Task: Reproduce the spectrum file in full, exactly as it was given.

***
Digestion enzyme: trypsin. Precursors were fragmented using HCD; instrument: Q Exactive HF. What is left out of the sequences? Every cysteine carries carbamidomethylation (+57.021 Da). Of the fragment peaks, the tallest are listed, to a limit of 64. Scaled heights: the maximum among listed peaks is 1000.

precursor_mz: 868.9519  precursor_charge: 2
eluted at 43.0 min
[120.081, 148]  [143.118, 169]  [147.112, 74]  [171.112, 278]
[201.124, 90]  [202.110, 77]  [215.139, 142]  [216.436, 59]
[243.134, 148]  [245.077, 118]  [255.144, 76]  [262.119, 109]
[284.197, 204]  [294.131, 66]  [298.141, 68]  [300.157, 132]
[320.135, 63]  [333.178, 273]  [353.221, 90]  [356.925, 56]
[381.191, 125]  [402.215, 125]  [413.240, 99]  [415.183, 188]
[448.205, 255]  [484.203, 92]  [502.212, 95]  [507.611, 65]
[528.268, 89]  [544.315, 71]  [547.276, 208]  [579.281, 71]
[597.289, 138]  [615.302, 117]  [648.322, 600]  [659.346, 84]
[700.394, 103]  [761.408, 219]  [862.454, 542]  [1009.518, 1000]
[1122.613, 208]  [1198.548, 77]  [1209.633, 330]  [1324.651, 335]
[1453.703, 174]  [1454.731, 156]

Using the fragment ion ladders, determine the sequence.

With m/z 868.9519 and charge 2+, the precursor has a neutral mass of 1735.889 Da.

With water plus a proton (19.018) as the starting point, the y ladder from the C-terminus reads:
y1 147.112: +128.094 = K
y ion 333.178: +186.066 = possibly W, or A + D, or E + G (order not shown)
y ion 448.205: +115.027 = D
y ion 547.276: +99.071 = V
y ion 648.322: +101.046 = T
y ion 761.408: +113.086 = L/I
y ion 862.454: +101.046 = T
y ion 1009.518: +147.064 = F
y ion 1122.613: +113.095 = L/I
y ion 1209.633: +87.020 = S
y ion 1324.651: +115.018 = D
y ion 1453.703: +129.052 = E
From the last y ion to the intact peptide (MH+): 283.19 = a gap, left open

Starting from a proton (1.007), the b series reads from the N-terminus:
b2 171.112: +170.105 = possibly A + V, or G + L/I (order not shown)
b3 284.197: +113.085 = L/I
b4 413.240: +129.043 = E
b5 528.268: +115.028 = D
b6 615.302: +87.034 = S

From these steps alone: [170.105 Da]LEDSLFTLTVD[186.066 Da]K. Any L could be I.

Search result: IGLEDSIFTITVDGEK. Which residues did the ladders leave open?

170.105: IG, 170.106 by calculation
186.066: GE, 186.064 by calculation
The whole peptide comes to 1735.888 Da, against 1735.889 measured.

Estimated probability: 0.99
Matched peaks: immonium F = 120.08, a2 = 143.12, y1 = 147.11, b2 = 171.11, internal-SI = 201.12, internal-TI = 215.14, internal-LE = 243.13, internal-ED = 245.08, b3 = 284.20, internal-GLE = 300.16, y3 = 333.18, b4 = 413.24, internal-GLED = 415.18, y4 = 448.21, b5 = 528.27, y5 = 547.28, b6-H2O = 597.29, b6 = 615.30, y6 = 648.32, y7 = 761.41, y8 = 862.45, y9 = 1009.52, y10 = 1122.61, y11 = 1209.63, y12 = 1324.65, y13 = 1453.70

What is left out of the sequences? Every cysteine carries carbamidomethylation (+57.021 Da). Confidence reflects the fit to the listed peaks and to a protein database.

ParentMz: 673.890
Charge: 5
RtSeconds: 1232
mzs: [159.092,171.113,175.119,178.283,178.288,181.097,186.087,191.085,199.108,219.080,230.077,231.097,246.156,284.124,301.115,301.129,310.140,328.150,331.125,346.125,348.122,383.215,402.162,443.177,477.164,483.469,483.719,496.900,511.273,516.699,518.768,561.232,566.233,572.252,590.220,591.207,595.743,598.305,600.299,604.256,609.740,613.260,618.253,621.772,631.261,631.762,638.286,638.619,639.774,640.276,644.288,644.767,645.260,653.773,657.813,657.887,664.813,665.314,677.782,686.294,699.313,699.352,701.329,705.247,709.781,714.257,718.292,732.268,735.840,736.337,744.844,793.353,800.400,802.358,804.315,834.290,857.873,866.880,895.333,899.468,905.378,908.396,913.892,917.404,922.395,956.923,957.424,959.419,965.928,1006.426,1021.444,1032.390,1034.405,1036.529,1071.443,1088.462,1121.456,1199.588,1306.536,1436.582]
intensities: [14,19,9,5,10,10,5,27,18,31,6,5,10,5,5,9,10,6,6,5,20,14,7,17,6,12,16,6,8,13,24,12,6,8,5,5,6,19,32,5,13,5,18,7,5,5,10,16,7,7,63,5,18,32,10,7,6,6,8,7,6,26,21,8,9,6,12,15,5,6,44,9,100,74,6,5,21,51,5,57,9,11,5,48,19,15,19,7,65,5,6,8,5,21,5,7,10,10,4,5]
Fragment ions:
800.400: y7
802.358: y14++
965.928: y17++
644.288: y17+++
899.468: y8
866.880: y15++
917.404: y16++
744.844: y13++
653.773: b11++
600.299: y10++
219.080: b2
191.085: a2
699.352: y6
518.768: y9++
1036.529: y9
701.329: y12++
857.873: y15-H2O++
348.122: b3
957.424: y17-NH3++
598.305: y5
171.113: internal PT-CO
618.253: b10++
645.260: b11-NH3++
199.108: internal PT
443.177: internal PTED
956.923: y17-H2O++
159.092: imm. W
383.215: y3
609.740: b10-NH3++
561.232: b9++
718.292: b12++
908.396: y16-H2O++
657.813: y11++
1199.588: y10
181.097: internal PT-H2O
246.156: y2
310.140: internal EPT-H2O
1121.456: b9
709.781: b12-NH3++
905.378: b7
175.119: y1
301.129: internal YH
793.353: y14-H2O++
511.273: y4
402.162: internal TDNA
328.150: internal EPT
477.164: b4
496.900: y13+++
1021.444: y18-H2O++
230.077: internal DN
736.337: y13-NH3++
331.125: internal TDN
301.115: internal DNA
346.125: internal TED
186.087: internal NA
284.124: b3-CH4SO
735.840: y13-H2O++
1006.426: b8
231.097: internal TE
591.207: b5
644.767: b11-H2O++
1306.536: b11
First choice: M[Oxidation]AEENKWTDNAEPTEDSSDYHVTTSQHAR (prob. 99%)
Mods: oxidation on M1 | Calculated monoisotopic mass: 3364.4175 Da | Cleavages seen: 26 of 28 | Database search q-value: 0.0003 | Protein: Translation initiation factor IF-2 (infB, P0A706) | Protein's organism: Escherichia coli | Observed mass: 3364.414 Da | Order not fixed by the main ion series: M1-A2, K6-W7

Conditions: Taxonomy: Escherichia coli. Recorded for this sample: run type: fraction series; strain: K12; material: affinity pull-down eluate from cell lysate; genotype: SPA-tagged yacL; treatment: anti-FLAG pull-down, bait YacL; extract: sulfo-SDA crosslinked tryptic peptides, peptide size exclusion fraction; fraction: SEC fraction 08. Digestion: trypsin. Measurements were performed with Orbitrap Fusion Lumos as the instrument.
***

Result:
Digestion enzyme: trypsin. Precursors were fragmented using HCD; instrument: Q Exactive HF. What is left out of the sequences? Every cysteine carries carbamidomethylation (+57.021 Da). Of the fragment peaks, the tallest are listed, to a limit of 64. Scaled heights: the maximum among listed peaks is 1000.

precursor_mz: 868.9519  precursor_charge: 2
eluted at 43.0 min
[120.081, 148]  [143.118, 169]  [147.112, 74]  [171.112, 278]
[201.124, 90]  [202.110, 77]  [215.139, 142]  [216.436, 59]
[243.134, 148]  [245.077, 118]  [255.144, 76]  [262.119, 109]
[284.197, 204]  [294.131, 66]  [298.141, 68]  [300.157, 132]
[320.135, 63]  [333.178, 273]  [353.221, 90]  [356.925, 56]
[381.191, 125]  [402.215, 125]  [413.240, 99]  [415.183, 188]
[448.205, 255]  [484.203, 92]  [502.212, 95]  [507.611, 65]
[528.268, 89]  [544.315, 71]  [547.276, 208]  [579.281, 71]
[597.289, 138]  [615.302, 117]  [648.322, 600]  [659.346, 84]
[700.394, 103]  [761.408, 219]  [862.454, 542]  [1009.518, 1000]
[1122.613, 208]  [1198.548, 77]  [1209.633, 330]  [1324.651, 335]
[1453.703, 174]  [1454.731, 156]

Using the fragment ion ladders, determine the sequence.

With m/z 868.9519 and charge 2+, the precursor has a neutral mass of 1735.889 Da.

With water plus a proton (19.018) as the starting point, the y ladder from the C-terminus reads:
y1 147.112: +128.094 = K
y ion 333.178: +186.066 = possibly W, or A + D, or E + G (order not shown)
y ion 448.205: +115.027 = D
y ion 547.276: +99.071 = V
y ion 648.322: +101.046 = T
y ion 761.408: +113.086 = L/I
y ion 862.454: +101.046 = T
y ion 1009.518: +147.064 = F
y ion 1122.613: +113.095 = L/I
y ion 1209.633: +87.020 = S
y ion 1324.651: +115.018 = D
y ion 1453.703: +129.052 = E
From the last y ion to the intact peptide (MH+): 283.19 = a gap, left open

Starting from a proton (1.007), the b series reads from the N-terminus:
b2 171.112: +170.105 = possibly A + V, or G + L/I (order not shown)
b3 284.197: +113.085 = L/I
b4 413.240: +129.043 = E
b5 528.268: +115.028 = D
b6 615.302: +87.034 = S

From these steps alone: [170.105 Da]LEDSLFTLTVD[186.066 Da]K. Any L could be I.

Search result: IGLEDSIFTITVDGEK. Which residues did the ladders leave open?

170.105: IG, 170.106 by calculation
186.066: GE, 186.064 by calculation
The whole peptide comes to 1735.888 Da, against 1735.889 measured.

Estimated probability: 0.99
Matched peaks: immonium F = 120.08, a2 = 143.12, y1 = 147.11, b2 = 171.11, internal-SI = 201.12, internal-TI = 215.14, internal-LE = 243.13, internal-ED = 245.08, b3 = 284.20, internal-GLE = 300.16, y3 = 333.18, b4 = 413.24, internal-GLED = 415.18, y4 = 448.21, b5 = 528.27, y5 = 547.28, b6-H2O = 597.29, b6 = 615.30, y6 = 648.32, y7 = 761.41, y8 = 862.45, y9 = 1009.52, y10 = 1122.61, y11 = 1209.63, y12 = 1324.65, y13 = 1453.70

What is left out of the sequences? Every cysteine carries carbamidomethylation (+57.021 Da). Confidence reflects the fit to the listed peaks and to a protein database.

ParentMz: 673.890
Charge: 5
RtSeconds: 1232
mzs: [159.092,171.113,175.119,178.283,178.288,181.097,186.087,191.085,199.108,219.080,230.077,231.097,246.156,284.124,301.115,301.129,310.140,328.150,331.125,346.125,348.122,383.215,402.162,443.177,477.164,483.469,483.719,496.900,511.273,516.699,518.768,561.232,566.233,572.252,590.220,591.207,595.743,598.305,600.299,604.256,609.740,613.260,618.253,621.772,631.261,631.762,638.286,638.619,639.774,640.276,644.288,644.767,645.260,653.773,657.813,657.887,664.813,665.314,677.782,686.294,699.313,699.352,701.329,705.247,709.781,714.257,718.292,732.268,735.840,736.337,744.844,793.353,800.400,802.358,804.315,834.290,857.873,866.880,895.333,899.468,905.378,908.396,913.892,917.404,922.395,956.923,957.424,959.419,965.928,1006.426,1021.444,1032.390,1034.405,1036.529,1071.443,1088.462,1121.456,1199.588,1306.536,1436.582]
intensities: [14,19,9,5,10,10,5,27,18,31,6,5,10,5,5,9,10,6,6,5,20,14,7,17,6,12,16,6,8,13,24,12,6,8,5,5,6,19,32,5,13,5,18,7,5,5,10,16,7,7,63,5,18,32,10,7,6,6,8,7,6,26,21,8,9,6,12,15,5,6,44,9,100,74,6,5,21,51,5,57,9,11,5,48,19,15,19,7,65,5,6,8,5,21,5,7,10,10,4,5]
Fragment ions:
800.400: y7
802.358: y14++
965.928: y17++
644.288: y17+++
899.468: y8
866.880: y15++
917.404: y16++
744.844: y13++
653.773: b11++
600.299: y10++
219.080: b2
191.085: a2
699.352: y6
518.768: y9++
1036.529: y9
701.329: y12++
857.873: y15-H2O++
348.122: b3
957.424: y17-NH3++
598.305: y5
171.113: internal PT-CO
618.253: b10++
645.260: b11-NH3++
199.108: internal PT
443.177: internal PTED
956.923: y17-H2O++
159.092: imm. W
383.215: y3
609.740: b10-NH3++
561.232: b9++
718.292: b12++
908.396: y16-H2O++
657.813: y11++
1199.588: y10
181.097: internal PT-H2O
246.156: y2
310.140: internal EPT-H2O
1121.456: b9
709.781: b12-NH3++
905.378: b7
175.119: y1
301.129: internal YH
793.353: y14-H2O++
511.273: y4
402.162: internal TDNA
328.150: internal EPT
477.164: b4
496.900: y13+++
1021.444: y18-H2O++
230.077: internal DN
736.337: y13-NH3++
331.125: internal TDN
301.115: internal DNA
346.125: internal TED
186.087: internal NA
284.124: b3-CH4SO
735.840: y13-H2O++
1006.426: b8
231.097: internal TE
591.207: b5
644.767: b11-H2O++
1306.536: b11
First choice: M[Oxidation]AEENKWTDNAEPTEDSSDYHVTTSQHAR (prob. 99%)
Mods: oxidation on M1 | Calculated monoisotopic mass: 3364.4175 Da | Cleavages seen: 26 of 28 | Database search q-value: 0.0003 | Protein: Translation initiation factor IF-2 (infB, P0A706) | Protein's organism: Escherichia coli | Observed mass: 3364.414 Da | Order not fixed by the main ion series: M1-A2, K6-W7

Conditions: Taxonomy: Escherichia coli. Recorded for this sample: run type: fraction series; strain: K12; material: affinity pull-down eluate from cell lysate; genotype: SPA-tagged yacL; treatment: anti-FLAG pull-down, bait YacL; extract: sulfo-SDA crosslinked tryptic peptides, peptide size exclusion fraction; fraction: SEC fraction 08. Digestion: trypsin. Measurements were performed with Orbitrap Fusion Lumos as the instrument.